So, he's written pretty strongly about that, and in terms of those of us who are concerned that the administrative agencies are wielding too much power and that they're, I would suggest a separation of powers problem there, because that's Article II. That's under the president, but the lawmaking power, that's Article I under Congress. And so, perhaps there's been too much lawmaking power delegated to some of those agencies. Gorsuch and Justice Thomas, the two of them are both I think very strong critics of that drift. And depending on if the right case comes before the court, I think that you could see those two anchoring a position that would be quite critical of that draft.
Gillespie: More generally, how has president Donald Trump stacking the judiciary is he … And there's a lot of discussion about how many vacancies were left by president Obama and how many vacancies Donald Trump is going to get to fill. He does not seem to be a systematic thinker in any way. A lot of conservatives, and a lot of libertarians who are otherwise critical of Donald Trump have said what his judiciary picks have been pretty good. You've written positively about people like Don Willett, a justice or a judge who is appointed by Trump.
How are you feeling about that? Is there a consistent cast to the people that Trump is appointing and is it good or bad?
Root: I think that what these picks show is that, when Trump finds the right subcontractor, a nice building can be built. I think that the team that people from the Federalist Society, Heritage Foundation, they sort of brain trust that he's got, I don't want to say outsource this, but I think it's pretty clear that they were from people who go-
Gillespie: That makes sense, he's not a lawyer and even if he were, you can't expect the president to be handpicking everybody. So, there's really no shame in delegating that, right?
Root: I think that a group of smart people are advising him, people that are very ensconced in the conservative legal movement and these picks represent that. I think that overall they are very good. These are well credentialed, well respected, impressive, conservative state and federal judges, some law professors in the mix. And the kind of appointees any Republican president … any Republican administration could probably put forward and have.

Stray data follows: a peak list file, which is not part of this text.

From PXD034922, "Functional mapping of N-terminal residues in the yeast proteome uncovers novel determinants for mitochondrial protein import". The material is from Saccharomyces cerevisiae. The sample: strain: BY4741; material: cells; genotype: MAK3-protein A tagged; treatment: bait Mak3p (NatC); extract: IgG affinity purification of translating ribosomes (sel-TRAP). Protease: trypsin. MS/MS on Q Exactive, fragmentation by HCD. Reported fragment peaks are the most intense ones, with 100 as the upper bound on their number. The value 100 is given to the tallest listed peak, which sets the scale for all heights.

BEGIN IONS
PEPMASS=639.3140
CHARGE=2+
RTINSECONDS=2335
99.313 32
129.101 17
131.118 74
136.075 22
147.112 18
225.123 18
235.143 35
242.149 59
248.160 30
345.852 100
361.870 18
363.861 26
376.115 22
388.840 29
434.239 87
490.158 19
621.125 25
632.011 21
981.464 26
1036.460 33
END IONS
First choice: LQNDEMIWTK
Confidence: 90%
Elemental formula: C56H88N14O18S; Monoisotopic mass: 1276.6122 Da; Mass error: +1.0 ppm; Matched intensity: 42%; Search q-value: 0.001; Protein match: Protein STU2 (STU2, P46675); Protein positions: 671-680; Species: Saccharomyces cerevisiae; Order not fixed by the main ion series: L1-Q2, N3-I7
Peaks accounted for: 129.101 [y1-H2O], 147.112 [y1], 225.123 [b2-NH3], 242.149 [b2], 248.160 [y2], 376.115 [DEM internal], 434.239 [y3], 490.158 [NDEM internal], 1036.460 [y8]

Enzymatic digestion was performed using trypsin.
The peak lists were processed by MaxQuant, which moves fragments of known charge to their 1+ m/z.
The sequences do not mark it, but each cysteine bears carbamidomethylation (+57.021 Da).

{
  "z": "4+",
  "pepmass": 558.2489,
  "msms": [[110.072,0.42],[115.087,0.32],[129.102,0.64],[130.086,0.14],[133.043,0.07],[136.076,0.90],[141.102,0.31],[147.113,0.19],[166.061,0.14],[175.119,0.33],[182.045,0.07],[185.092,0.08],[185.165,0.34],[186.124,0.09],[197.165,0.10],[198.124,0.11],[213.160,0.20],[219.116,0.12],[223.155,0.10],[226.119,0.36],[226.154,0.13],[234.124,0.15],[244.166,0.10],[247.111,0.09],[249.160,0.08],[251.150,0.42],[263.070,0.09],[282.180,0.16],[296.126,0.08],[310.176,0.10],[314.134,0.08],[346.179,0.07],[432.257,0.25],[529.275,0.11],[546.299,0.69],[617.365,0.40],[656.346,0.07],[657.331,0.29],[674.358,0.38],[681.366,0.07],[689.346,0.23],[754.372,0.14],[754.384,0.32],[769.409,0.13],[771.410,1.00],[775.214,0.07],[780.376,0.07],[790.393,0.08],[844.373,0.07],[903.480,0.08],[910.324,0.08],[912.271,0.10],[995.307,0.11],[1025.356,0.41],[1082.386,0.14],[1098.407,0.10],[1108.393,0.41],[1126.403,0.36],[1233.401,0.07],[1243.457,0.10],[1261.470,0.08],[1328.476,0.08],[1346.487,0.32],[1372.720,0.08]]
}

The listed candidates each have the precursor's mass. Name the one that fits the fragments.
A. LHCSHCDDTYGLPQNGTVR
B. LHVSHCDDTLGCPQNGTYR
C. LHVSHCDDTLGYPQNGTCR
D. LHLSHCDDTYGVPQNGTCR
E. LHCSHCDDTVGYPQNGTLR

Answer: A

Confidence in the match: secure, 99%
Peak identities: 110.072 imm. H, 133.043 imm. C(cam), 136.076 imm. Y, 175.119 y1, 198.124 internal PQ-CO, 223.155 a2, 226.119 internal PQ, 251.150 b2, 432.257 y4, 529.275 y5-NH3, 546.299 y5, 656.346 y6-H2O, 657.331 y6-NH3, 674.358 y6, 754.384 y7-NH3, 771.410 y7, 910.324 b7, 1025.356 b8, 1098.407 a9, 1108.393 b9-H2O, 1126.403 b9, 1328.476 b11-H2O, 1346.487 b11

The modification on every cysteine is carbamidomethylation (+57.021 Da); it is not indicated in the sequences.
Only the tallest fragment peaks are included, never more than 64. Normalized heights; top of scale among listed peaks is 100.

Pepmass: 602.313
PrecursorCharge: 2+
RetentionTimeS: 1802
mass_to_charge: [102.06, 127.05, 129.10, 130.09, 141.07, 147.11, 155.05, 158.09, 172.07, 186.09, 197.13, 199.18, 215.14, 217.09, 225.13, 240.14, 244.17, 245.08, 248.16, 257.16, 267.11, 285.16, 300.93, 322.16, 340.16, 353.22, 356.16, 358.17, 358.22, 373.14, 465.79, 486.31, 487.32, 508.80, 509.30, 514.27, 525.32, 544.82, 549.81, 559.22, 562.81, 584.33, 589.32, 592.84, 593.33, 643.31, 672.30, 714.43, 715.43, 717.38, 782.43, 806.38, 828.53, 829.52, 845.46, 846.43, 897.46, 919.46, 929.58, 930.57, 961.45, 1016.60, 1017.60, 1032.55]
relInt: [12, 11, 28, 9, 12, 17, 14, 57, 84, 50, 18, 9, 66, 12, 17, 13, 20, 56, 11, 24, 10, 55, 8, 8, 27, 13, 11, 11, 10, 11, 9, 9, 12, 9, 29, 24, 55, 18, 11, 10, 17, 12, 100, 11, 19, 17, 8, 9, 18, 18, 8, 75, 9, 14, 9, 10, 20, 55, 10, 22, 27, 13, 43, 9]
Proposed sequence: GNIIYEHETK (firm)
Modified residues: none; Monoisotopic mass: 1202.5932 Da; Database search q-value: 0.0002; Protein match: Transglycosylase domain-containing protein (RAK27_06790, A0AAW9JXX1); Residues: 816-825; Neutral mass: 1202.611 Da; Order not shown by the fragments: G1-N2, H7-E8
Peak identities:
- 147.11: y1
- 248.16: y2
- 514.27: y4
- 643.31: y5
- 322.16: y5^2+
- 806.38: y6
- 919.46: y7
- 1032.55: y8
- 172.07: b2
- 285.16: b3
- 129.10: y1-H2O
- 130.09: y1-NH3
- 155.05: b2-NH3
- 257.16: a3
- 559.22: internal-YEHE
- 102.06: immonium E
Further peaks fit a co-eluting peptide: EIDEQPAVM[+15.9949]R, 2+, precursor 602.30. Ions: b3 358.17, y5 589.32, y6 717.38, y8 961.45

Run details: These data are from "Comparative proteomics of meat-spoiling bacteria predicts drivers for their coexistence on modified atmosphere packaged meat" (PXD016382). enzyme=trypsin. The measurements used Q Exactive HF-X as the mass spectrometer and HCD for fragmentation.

A lot of us, when Trump was a candidate, there was a concern that this guy got to start putting one of his divorce lawyers forward or something, and I know Federalist Society lawyers who said things like that, not just in private. And so, I think Trump has proven those critics wrong, so he deserves credit for listening to good advice on this. And that's not to say that I agree with the ideas and ideology of all of these judges, I'm just making the point that I think that they're qualified and impressive.
And what's interesting also is that, some of them are really at odds with each other on certain issues, and some of them are at odds with the Trump administration, so when Trump's picks the Fifth Circuit, James Ho has written very persuasively in favor of birthright citizenship, arguing that birthright citizenship is protected by the 14th Amendment. And of course, that's something that Donald Trump campaigned against. I think in the Trump administration, division is probably the best on constitutional. It's interesting to see some of these differences.
Gillespie: Well, I was going to say, as a general thing, is there kind of a zeitgeist in judicial rulings where, and I'm struggling to come up with a metaphor that kind of conveys what I'm trying to ask, like the way, I don't know. All late 60s music on some level all seems to be kind of like hippie and psychedelic, where even though the Rollings Stones and the Beatles might have hated each other, but they were kind of like a little bit of distance from it, you realize there are other peas in a pod. Does something like that happen with the legal community, where even though at any given time people are bitter enemies, but in fact, there is a general character to a particular legal moment? And are we in one like that, and what would it be?
Root: Well, for conservative, and the conservative side of it, we're in one, in that everyone is an originalist or claims fidelity to originalism. And I think that fidelity or the claims fidelity is giving a lot of cover to some conservative judges, who are actually pretty lousy originalists. And I'd like to see a little less Kumbaya around originalism and a little more challenging among people on the right on that issue. But I do think that's probably the biggest story in terms of the legal world, that originalism …
That was something that on the right, 20, 25 years ago, that was not the test, that was not the benchmark. There were people who were pushing for that, whereas now that's the benchmark. And so, now the real debates are among originalists and competing originalists.
Gillespie: I remember talking to Randy Barnett at one point, a law professor at Georgetown who is highly regarded libertarian legal scholar, and he was saying, when he was in law school, like a lot of times judges or in rulings, you wouldn't even refer to the text of the law because it didn't seem to be important, which is kind of mind numbing to think about, because at least now and like you said, it can be phony but at least people are making the gesture towards, 'These are the words that are in the law and this is what they meant at the time things were being passed.'
Root: And to be clear I think the rise of originalism has meant a good thing to the law, generally speaking. It can be done better or worse, and it's not always pourpoint the clearest way in every case, but I think generally speaking, it's sort of been a good thing.